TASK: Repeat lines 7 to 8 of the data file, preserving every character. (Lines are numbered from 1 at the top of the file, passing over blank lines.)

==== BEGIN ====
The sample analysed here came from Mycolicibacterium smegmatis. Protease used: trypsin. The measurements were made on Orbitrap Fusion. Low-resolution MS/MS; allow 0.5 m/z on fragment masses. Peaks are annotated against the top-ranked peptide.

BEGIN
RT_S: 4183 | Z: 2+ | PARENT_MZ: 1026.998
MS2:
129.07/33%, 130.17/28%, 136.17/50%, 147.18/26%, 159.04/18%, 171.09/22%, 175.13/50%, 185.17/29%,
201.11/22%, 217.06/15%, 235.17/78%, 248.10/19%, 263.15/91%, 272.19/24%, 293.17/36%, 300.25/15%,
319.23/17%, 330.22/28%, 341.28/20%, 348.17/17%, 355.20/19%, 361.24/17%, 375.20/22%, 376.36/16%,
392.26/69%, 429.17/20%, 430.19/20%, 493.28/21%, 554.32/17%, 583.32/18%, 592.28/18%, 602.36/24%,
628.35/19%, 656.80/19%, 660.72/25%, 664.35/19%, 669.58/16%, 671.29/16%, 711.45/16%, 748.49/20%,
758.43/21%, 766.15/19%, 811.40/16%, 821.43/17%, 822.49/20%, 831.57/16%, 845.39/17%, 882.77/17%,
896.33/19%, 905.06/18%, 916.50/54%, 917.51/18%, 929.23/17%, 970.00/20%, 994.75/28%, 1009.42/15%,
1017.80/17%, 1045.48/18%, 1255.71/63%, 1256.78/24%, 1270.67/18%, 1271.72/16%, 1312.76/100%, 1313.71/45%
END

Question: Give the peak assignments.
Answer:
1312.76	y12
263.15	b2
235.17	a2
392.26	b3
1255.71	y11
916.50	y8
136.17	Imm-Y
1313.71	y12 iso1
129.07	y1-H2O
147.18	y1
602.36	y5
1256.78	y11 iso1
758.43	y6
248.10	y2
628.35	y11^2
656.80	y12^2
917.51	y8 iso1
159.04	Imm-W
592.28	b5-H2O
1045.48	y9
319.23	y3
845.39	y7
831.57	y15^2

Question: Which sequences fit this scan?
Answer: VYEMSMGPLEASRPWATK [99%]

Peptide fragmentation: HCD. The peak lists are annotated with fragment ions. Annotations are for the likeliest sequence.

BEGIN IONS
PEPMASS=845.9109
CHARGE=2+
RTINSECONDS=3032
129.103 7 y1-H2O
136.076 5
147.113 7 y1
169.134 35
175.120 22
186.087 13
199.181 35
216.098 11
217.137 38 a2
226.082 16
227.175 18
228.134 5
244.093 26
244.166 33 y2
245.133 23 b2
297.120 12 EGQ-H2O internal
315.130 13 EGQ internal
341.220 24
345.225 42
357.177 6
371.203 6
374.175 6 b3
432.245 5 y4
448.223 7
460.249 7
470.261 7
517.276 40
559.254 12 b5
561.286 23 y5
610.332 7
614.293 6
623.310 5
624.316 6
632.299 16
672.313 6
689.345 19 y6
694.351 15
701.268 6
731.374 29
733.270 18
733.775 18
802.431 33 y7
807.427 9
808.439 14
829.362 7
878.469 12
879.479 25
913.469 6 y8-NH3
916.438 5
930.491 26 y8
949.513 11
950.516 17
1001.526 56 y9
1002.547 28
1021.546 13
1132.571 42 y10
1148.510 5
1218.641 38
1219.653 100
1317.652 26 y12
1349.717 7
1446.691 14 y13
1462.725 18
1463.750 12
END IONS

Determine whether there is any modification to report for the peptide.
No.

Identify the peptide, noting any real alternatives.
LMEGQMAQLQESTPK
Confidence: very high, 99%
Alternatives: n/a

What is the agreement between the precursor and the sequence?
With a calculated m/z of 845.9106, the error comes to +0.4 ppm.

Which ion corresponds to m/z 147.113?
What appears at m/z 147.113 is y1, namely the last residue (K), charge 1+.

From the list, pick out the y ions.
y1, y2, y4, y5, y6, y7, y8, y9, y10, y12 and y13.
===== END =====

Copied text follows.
319.23/17%, 330.22/28%, 341.28/20%, 348.17/17%, 355.20/19%, 361.24/17%, 375.20/22%, 376.36/16%,
392.26/69%, 429.17/20%, 430.19/20%, 493.28/21%, 554.32/17%, 583.32/18%, 592.28/18%, 602.36/24%,